Baboons with Fitbits reveal the cost of social cohesion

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Keeping pace and staying together can be difficult for baboons, as anyone who has ever gone hiking as a family or taken their toddler to the zoo knows.

According to a new study, published Tuesday in the journal Proceedings of the Royal Society B, individual baboons must move at suboptimal speeds in order to maintain cohesion.

For baboons and other social animals, living and moving together offers advantages. For one, there’s security in numbers. But the animal kingdom is full of tradeoffs, and sacrifices must be made to keep the troop together.

Data from Fitbit-like accelerometers attached to members of a baboon troop in Kenya showed the smallest, slowest individuals tend to make the biggest sacrifice, moving at speeds much faster than their preferred pace.

Meg Crofoot, senior study author, has been studying the same baboon troop for nearly a decade, but until recently, researchers lacked the technology to precisely track baboon movements.

“Locomotor capacity clearly governs the way animal societies move,” Crofoot said in a press release.

“The revolution in wearable technology now allows us to take locomotion research into the wild,” said Crofoot, director of the Ecology of Animal Societies at Germany’s Max Planck Institute of Animal Behavior.

Scientists fitted GPS trackers and accelerometers to 25 wild baboons in Kenya for the study, nearly the entire troop.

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The GPS data, including more than 10 million data points, revealed the troop’s broader movement patterns, while the accelerometers recorded the steps taken and speeds achieved by individual troop members.

Researchers used ergonomic data to estimate the preferred gait and speeds of the baboons based on their size. Bigger baboons are able to achiever faster speeds more easily as a result of their longer limbs.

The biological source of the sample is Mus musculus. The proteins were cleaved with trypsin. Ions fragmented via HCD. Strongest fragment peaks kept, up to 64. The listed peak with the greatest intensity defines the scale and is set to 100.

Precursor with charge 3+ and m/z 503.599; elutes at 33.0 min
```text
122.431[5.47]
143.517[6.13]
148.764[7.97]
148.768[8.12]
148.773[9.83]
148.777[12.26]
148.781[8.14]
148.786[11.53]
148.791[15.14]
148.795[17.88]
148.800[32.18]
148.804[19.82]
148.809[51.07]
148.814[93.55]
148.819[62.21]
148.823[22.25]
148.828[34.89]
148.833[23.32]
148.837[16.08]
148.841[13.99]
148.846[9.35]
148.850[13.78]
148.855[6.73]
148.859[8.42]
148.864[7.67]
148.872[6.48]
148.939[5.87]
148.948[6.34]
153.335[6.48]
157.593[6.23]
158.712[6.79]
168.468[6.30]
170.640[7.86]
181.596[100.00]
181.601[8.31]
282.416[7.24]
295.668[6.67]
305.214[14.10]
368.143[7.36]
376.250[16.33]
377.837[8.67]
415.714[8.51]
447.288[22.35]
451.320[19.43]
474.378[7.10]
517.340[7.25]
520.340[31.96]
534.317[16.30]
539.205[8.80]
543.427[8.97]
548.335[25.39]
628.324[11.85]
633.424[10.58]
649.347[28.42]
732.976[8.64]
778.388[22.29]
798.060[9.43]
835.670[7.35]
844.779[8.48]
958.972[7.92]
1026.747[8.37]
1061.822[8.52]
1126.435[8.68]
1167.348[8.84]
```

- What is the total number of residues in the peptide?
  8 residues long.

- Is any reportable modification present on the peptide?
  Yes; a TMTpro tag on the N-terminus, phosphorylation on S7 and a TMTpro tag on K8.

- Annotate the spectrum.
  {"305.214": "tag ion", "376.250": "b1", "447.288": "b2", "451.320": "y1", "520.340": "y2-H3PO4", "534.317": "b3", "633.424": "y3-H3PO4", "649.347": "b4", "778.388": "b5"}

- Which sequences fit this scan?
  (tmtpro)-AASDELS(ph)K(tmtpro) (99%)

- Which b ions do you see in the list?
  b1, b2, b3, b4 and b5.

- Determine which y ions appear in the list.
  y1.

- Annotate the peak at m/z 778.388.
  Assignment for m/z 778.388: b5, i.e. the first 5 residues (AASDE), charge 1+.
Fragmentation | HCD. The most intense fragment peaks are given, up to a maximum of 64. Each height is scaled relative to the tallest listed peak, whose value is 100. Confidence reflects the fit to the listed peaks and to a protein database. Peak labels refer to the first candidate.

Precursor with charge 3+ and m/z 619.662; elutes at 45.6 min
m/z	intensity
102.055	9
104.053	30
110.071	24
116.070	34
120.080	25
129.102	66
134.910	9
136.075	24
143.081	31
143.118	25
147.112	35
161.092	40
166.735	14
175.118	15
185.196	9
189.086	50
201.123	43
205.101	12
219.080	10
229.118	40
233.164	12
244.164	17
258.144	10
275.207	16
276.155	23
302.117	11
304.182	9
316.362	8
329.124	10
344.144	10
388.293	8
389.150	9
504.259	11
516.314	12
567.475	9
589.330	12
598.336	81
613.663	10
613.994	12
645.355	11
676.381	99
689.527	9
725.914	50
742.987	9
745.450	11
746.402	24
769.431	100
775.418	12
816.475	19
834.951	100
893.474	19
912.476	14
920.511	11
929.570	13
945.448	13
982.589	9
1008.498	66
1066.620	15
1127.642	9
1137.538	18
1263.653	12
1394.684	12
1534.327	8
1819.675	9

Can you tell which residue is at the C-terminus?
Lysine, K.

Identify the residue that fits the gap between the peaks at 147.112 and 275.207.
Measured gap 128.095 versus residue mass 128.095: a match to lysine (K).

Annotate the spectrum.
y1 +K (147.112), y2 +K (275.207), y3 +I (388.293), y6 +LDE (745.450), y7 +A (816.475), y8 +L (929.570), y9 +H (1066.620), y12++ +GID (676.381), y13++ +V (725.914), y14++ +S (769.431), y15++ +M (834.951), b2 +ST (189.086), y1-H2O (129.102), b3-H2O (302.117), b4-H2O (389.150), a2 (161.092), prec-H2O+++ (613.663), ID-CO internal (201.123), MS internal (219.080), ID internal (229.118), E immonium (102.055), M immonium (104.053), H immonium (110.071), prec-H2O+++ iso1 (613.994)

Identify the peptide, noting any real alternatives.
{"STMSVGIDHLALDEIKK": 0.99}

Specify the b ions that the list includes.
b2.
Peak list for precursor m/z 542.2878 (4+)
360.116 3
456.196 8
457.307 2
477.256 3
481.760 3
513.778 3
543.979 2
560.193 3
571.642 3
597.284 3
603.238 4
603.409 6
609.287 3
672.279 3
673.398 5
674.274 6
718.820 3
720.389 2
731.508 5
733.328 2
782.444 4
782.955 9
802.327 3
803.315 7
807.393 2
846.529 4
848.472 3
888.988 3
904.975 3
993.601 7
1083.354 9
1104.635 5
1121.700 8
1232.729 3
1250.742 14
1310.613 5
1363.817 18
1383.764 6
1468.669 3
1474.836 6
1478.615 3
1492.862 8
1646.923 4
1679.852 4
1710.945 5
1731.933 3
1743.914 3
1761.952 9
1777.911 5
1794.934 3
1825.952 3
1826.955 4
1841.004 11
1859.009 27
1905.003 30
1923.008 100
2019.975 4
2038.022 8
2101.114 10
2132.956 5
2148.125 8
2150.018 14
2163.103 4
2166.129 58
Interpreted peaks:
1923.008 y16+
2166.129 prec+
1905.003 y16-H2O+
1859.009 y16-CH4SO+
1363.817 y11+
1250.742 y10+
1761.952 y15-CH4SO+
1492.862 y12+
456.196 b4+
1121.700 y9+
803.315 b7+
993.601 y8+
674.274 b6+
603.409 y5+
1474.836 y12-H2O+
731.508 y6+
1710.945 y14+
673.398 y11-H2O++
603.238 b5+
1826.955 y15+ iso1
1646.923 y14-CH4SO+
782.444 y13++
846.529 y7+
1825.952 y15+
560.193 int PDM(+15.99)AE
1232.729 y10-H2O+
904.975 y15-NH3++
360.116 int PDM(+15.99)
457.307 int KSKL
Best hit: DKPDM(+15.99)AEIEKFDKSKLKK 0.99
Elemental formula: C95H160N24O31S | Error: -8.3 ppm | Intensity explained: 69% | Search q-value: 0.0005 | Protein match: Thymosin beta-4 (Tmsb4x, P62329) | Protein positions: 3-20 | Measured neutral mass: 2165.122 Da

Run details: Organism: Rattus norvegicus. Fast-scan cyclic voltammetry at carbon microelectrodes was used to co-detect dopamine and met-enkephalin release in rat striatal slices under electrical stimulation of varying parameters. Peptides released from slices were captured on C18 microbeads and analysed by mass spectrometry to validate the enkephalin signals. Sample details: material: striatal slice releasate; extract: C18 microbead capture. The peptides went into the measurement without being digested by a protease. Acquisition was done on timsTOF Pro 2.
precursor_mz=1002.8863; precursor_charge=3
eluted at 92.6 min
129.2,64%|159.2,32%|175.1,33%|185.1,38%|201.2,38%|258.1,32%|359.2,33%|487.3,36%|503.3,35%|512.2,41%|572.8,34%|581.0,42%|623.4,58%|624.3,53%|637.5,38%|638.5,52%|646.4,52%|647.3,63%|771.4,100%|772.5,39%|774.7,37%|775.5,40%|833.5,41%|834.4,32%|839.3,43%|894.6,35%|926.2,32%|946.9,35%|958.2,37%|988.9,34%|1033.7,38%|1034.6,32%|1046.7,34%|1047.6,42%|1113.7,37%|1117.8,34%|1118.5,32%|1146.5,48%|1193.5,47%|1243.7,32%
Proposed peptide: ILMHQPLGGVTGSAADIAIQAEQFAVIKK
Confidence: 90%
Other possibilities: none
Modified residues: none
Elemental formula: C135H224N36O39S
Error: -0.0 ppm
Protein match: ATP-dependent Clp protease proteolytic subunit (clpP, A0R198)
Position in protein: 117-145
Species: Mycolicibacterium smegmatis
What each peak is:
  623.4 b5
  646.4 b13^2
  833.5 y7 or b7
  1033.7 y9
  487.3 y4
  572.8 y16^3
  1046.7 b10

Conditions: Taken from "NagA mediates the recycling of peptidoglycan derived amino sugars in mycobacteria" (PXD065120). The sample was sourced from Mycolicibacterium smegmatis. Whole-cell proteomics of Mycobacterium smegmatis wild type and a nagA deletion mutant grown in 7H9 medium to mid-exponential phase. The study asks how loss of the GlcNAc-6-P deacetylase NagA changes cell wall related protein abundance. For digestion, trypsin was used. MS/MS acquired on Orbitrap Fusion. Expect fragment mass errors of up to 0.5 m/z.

“The leg is like a big pendulum that you are swinging and that leads to a preferred gait, which translates into preferred speed of movement,” said first author Roi Harel, researcher at the Max Planck Institute of Animal Behavior.

The tracking and movement data showed that all members of the troop move at suboptimal speeds. Bigger baboons move at slower than ideal speeds, while smaller baboons move faster than they would prefer.

“The dominant male clearly wields power over other baboons in one-on-one interactions,” said Harel. “But when it comes to collective movement, it seems like a shared decision-making process drives the group.”

The troop isn’t exactly a utopia. The smallest members of the troop have to make the biggest sacrifice, moving at more uncomfortable speeds, to make sure everyone sticks together.

“This might be because they have the most to gain from group membership,” said Harel.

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Harel and his colleagues confirmed the significance of these locomotive sacrifices using computer models.

The simulations revealed that if individuals moved at ergonomically optimal speeds, troop cohesion would quickly deteriorate.

The simulations also confirmed that cohesion was maintained when smaller baboons accelerated and larger baboons slowed down, which scientists observed in the field.

Scientists will conduct additional research in the future.

pe to investigate the ways these ergonomic dynamics might influence the sizes of different groups.

“Maybe the differing locomotor ability of individual animals actually puts an upper limit on how large groups can be. Maybe it forces certain individuals to group together, like mothers caring for toddlers. Maybe it’s driving complex organization,” Crofoot said.

“Now we have a way of studying locomotion in the wild, we can finally merge this into how we think about the structure of animal societies,” Crofoot said.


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